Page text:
March 21, 2017
If you did not know about the 2007 bestselling novel written by Canadian writer William P. Young, there is nothing attractive about the title of this film at all. "The Shack" as a title was so plain and nondescript, I thought it would B-horror movie, like "The Cabin in the Woods" or "The Last House on the Left." Of all things, I did not expect that this would be a religious film, and quite an enlightening one at that.
Mackenzie Phillips recovered well from his abused childhood to have a picture-perfect family of his own. However, one day, his youngest daughter Missy goes missing during a camping trip and was presumed dead. This tragedy filled Mack with such extreme despondence and fury, he struggled with his daily life. Mack meets three mysterious strangers living in a shack in the forest who endeavor to help him cope and move on.
Earlier this year, "Collateral Beauty" tackled the same story, but had a more secular fantasy approach to it. "The Shack" had a religious approach to the same problem and knowing this beforehand prepares you for the messages it delivers. Expect the acting from the cast to be effusively positive. Expect this to be sentimental and melodramatic. Expect beautiful profound words of wisdom and counsel. It is easy to label the script by John Fusco as schmaltz. However, when you view this with the proper attitude, you will hear words of inspiration and illumination, as this film was intended to be appreciated.
While Sam Worthington did well in the lead role of Mack, he does not really do anything to make a distinguishable mark in his performance. Worthington is an actor who remains to be unremarkable for me despite his many starring roles in big films before such as "Avatar" (2009) and more recently "Everest" (2015). In other rather fine but rather unexceptional performances, Radha Mitchell plays Mack's supportive wife Nan, and Tim McGraw plays Mack's best friend Willie.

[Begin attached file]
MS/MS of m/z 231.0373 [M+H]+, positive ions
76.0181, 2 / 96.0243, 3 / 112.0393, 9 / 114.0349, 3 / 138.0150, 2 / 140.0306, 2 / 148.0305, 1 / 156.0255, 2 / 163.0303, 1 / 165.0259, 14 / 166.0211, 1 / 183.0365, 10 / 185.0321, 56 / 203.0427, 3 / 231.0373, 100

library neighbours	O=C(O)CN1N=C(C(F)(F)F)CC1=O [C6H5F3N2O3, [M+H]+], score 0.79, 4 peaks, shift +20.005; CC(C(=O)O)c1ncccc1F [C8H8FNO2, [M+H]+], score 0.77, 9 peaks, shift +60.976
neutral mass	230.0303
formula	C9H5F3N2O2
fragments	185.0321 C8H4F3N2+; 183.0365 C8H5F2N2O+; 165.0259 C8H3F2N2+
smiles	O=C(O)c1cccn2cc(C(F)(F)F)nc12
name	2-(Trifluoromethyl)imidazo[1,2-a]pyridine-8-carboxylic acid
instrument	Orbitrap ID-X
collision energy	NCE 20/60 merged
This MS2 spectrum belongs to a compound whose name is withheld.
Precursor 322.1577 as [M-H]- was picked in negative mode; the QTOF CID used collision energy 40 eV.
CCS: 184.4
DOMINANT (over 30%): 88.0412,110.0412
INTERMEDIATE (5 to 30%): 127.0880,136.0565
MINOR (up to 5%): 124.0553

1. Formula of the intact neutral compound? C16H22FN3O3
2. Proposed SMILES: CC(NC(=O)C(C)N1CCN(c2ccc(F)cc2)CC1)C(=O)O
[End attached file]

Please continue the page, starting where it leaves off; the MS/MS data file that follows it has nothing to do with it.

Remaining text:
The ubiquitous Octavia Spencer plays Papa, or God the Father, in a radical casting choice since Alanis Morrisette's played God in "Dogma" (1999). If Worthington has an indistinct face, Spencer in contrast, is very distinct. She plays Papa in a relaxed yet authoritative manner, motherly actually. She is good as always, but this is much like how she acts in her other films, like "Hidden Figures" and "Allegiant." I preferred the way Graham Greene played Papa in another incarnation within the film, to guide Mack through a more difficult challenge he had to face.
Aviv Alush, in his Hollywood debut, is the first Israeli actor to play Jesus in an English-language film. He played him to be a friendly guy-next-door, someone you can run on water with. In her first feature film, Japanese model-actress Sumire was absolutely sublime as the Holy Spirit. I liked the way she delivered her lines with gentle grace, and how she was made to shimmer when she moved. Brazilian actress and Sonia's niece Alice Braga (who first got noticed for her role in "City of God" back in 2002) had strong screen presence as God's Wisdom who put Mack through his first wringer.
In the treatment by director Stuart Hazeldine, the Christian concepts took on a New Age feel. The Persons of God had a hippie vibe in their clothes, words and actions, like a throwback to colorful flower power in the 1970s. Appreciation of this film will be based on the viewer's faith, specifically Christian faith. Atheists, agnostics and strict biblical fundamentalists may consider its ideas to be ridiculous and this film boring or absurd, yes. However, I personally believe that most faithful Christians will be able to connect and fully embrace the healing spirit of forgiveness and surrender to the Lord that this film espouses. 7/10.